CREA manages CNR to protect the forest, its biodiversity and for educational and research purposes. CREA has developed a research center within the reserve and host schools and universities, training both international and national students in tropical biology and conservation science.
Why We Support Fundación Rapaces y Bosques de Panama
The Fundación Rapaces y Bosques de Panamá (FRBP) is a non-profit, non-governmental organization formally created in the Republic of Panama in 2018. However, its work history dates back to 2006. FRBP’s focal area of work is the Pacific region of the province of Darién. The forests in this region serve as a vital refuge for numerous endangered and endemic species of flora and fauna. They serve as a crucial natural bridge between Central and South America, facilitating the movement and exchange of species. FRBP utilizes the Harpy Eagle and other birds of prey as umbrella and iconic species to raise awareness among the local population about the importance of protecting biodiversity, ecosystems, and the environmental services they provide.
The aim is to conserve natural resources and promote sustainable use. By implementing a bottom-up conservation strategy, the FRBP strives to empower communities and cultivate sustainable conservation practices by establishing community-based organizations (CBOs). With a shared commitment to preserving our natural resources for future generations, they can create a network of CBOs where natural resources are protected and communities thrive. FRBP collaborates with strategic partners to conduct research, provide environmental education, strengthen local capacities, and implement nature-based actions with a local vision. This approach aims to establish an organic and sustainable model that safeguards the ecosystem services offered by forests, including carbon sequestration.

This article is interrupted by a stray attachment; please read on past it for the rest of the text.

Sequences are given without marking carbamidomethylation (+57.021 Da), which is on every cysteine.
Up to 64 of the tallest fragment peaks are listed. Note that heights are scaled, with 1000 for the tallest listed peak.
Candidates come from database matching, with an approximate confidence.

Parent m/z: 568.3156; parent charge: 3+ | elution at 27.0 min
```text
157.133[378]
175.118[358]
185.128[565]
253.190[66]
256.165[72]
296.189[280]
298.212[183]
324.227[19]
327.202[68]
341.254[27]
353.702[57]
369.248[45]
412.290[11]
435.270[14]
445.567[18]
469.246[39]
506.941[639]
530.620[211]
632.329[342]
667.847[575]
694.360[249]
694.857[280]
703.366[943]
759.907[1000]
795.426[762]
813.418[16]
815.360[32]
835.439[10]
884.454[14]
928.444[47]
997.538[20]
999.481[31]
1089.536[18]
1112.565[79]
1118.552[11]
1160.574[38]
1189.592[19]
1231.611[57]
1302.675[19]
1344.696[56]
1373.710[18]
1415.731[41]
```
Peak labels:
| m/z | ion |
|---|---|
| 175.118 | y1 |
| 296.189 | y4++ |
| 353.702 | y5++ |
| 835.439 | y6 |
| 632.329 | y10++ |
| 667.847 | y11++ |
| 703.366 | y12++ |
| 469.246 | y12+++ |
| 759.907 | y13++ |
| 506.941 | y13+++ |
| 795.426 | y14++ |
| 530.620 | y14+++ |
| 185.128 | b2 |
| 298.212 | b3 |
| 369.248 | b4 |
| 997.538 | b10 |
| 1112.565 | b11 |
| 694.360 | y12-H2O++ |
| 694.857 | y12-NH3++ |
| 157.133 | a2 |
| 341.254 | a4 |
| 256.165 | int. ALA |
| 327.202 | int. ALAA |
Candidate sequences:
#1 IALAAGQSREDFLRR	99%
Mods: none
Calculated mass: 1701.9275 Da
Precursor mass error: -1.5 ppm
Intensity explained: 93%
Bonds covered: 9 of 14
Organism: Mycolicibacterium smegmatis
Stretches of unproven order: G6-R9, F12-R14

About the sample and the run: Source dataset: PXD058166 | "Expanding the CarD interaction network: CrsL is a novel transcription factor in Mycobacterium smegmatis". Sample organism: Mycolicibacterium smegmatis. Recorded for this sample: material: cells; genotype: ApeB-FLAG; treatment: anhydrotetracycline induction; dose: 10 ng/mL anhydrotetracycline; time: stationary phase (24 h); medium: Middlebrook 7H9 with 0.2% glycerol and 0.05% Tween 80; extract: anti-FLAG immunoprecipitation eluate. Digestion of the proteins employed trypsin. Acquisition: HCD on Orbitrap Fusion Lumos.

Their work is currently focused on protecting 46 pairs of Harpy Eagles, which make up the largest wild population in Central America. In addition to this, they are also working towards identifying and implementing economic and educational alternatives for the Embera and Wounaan communities that live in the reproductive habitats of this species. Their aim is to ensure that the coexistence between these communities and the Harpy Eagles is sustainable and that the ecosystem is protected for future generations.
Carbon Emission Sources
We all know that Carbon Dioxide (CO2) is emitted when fossil fuels are burned (to power our cars, to heat our homes, to generate electricity). Quite rightly, recent discussions and policies revolve around the phasing out of the use of fossil fuels due to their CO2 emissions that cause Global Heating and Climate Change.
However, another vast stock of carbon is regularly being burned that has the same effect as emitting fossil fuels, but it isn’t being talked about as much. These carbon stocks are held within the world’s forests and their destruction and burning cause approximately 14% of global human greenhouse gas emissions each year. Therefore, intact forests play a vital role in tackling the climate crisis since they not only store carbon but absorb carbon from the atmosphere as they grow.